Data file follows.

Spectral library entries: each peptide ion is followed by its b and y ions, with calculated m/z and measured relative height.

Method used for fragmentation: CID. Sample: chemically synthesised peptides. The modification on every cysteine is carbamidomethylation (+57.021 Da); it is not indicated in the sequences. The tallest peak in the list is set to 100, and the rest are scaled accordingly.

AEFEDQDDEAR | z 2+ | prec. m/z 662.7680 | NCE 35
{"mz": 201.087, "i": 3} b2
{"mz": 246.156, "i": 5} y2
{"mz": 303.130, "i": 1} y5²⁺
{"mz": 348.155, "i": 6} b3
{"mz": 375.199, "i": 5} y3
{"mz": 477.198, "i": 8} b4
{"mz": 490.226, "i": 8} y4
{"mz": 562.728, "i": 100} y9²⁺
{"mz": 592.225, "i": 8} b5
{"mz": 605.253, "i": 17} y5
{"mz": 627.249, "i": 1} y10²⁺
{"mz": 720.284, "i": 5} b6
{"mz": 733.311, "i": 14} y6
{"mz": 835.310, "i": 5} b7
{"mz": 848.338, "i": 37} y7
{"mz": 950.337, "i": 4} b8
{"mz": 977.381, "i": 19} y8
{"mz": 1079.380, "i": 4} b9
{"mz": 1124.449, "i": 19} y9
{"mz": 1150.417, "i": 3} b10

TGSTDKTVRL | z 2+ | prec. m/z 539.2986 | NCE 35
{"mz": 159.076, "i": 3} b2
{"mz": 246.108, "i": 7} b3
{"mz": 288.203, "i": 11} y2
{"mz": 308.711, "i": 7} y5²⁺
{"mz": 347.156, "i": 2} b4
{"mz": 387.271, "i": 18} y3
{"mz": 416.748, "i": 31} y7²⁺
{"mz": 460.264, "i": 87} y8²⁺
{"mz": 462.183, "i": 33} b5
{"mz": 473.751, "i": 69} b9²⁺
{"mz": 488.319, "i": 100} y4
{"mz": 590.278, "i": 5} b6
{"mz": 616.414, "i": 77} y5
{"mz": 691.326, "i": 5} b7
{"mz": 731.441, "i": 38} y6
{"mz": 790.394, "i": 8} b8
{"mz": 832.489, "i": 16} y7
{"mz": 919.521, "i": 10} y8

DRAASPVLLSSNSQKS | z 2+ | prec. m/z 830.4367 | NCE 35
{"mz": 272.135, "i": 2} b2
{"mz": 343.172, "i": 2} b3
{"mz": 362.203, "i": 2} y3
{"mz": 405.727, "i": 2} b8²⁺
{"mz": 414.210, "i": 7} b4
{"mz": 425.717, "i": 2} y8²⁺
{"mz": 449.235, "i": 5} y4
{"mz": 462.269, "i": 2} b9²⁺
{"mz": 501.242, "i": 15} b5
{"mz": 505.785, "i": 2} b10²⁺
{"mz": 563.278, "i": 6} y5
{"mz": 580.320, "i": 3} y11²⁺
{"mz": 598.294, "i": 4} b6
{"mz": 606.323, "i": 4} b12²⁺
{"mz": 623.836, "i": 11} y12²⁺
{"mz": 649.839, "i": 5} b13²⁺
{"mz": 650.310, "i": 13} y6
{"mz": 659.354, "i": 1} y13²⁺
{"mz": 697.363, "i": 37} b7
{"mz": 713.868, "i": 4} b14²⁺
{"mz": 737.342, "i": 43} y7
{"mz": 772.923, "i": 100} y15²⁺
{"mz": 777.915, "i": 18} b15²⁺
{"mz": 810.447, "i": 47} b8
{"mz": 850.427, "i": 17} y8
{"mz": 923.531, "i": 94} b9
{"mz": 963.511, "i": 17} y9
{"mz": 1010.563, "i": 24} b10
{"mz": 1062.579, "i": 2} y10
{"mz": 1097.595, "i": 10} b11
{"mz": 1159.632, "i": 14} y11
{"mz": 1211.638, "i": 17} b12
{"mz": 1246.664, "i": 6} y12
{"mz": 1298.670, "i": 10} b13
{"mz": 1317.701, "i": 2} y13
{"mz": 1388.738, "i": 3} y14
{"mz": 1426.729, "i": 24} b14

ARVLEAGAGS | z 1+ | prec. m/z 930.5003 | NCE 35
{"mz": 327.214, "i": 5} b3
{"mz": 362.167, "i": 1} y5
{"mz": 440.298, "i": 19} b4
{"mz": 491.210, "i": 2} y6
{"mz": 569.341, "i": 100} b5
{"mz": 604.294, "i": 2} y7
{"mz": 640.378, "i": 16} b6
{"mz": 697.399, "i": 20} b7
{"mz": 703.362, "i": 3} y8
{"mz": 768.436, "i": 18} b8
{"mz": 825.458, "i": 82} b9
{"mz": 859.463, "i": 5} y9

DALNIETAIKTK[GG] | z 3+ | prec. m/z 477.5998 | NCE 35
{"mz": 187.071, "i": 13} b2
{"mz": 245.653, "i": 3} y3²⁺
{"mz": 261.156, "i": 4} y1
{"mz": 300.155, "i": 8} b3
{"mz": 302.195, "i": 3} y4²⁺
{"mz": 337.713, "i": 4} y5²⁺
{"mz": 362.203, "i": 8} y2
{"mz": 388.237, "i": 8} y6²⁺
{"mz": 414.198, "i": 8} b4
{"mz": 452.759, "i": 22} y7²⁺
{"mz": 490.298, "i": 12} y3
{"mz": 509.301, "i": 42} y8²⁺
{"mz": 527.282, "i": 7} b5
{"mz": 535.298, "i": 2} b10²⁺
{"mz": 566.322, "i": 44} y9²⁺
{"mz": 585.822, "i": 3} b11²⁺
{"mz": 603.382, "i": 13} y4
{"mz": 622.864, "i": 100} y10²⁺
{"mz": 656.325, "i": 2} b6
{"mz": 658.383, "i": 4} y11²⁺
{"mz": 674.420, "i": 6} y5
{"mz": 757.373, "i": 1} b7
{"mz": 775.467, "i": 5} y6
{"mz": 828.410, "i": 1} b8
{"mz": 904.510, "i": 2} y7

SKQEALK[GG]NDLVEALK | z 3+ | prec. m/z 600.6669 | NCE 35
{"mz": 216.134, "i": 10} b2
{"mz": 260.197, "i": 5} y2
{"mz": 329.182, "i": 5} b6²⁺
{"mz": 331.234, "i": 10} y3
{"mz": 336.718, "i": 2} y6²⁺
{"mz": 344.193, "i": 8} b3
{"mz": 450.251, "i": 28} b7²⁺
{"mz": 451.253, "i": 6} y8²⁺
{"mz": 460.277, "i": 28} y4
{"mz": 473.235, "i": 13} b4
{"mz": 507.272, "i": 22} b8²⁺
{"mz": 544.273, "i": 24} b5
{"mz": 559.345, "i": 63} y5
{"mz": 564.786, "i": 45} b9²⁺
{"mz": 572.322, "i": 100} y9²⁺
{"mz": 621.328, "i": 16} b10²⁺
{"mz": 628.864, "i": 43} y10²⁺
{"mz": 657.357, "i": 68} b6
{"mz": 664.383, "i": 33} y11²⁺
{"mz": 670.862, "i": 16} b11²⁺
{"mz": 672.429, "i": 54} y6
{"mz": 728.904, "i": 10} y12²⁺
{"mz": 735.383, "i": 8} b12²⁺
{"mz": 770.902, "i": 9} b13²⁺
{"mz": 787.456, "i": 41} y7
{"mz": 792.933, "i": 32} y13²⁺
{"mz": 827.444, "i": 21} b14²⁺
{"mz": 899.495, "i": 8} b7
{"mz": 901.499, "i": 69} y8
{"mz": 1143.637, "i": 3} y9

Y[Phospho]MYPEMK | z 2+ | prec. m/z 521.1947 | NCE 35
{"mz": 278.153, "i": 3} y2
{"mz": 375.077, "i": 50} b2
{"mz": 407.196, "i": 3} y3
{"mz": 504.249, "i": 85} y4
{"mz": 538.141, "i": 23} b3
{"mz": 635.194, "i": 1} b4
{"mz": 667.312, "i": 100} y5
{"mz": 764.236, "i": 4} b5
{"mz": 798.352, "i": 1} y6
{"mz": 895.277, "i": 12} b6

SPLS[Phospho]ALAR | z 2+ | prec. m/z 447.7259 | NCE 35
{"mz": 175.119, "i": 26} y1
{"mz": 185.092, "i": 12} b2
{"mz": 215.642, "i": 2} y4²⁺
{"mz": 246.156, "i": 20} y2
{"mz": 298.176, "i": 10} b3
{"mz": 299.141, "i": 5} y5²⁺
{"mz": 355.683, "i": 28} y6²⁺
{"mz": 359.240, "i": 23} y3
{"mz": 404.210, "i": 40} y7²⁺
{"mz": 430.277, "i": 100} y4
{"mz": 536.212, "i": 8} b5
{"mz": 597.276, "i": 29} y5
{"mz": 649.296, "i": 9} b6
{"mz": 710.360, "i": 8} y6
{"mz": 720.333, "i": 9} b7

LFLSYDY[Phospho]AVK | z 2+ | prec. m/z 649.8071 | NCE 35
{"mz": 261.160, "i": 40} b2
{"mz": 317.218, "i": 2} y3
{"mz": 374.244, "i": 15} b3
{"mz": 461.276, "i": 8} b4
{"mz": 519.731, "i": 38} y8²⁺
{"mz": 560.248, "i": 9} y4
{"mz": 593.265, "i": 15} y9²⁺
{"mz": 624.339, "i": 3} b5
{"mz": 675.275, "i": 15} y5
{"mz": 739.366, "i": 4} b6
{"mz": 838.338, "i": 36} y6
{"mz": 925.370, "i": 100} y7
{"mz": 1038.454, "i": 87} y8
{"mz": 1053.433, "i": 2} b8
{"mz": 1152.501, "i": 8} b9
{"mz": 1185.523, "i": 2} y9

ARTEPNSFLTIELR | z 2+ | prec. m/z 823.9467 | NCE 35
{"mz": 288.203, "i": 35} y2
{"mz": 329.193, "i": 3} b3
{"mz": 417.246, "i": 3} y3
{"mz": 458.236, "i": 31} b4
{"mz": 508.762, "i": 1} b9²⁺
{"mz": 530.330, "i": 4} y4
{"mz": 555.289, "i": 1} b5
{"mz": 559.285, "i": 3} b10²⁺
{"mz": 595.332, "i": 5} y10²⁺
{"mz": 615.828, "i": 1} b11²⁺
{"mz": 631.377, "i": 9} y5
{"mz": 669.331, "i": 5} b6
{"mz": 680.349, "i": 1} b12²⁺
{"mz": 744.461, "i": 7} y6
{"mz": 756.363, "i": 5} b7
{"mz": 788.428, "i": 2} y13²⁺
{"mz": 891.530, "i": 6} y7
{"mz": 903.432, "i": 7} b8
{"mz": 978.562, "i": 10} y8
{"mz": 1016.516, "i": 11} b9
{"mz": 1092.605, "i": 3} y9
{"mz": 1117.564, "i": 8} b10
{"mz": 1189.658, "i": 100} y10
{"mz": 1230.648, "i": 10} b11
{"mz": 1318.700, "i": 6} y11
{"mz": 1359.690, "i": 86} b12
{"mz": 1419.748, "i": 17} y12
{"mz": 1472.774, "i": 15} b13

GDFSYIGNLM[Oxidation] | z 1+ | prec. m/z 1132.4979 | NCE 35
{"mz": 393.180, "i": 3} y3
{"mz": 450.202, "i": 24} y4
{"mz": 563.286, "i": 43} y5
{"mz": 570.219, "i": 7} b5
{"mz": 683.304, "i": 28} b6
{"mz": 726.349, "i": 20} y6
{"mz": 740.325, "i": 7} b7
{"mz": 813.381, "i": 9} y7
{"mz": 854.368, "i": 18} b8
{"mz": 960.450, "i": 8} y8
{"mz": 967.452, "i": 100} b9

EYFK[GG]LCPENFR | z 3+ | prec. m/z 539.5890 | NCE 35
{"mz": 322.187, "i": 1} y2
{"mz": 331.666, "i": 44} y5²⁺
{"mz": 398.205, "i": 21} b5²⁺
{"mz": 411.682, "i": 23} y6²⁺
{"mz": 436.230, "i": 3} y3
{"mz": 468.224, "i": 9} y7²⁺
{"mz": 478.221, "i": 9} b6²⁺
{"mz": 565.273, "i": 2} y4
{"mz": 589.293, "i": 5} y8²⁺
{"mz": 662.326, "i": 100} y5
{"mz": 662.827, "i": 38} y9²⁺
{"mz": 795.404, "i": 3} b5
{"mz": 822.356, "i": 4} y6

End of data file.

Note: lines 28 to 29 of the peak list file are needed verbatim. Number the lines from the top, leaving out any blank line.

{"mz": 308.711, "i": 7} y5²⁺
{"mz": 347.156, "i": 2} b4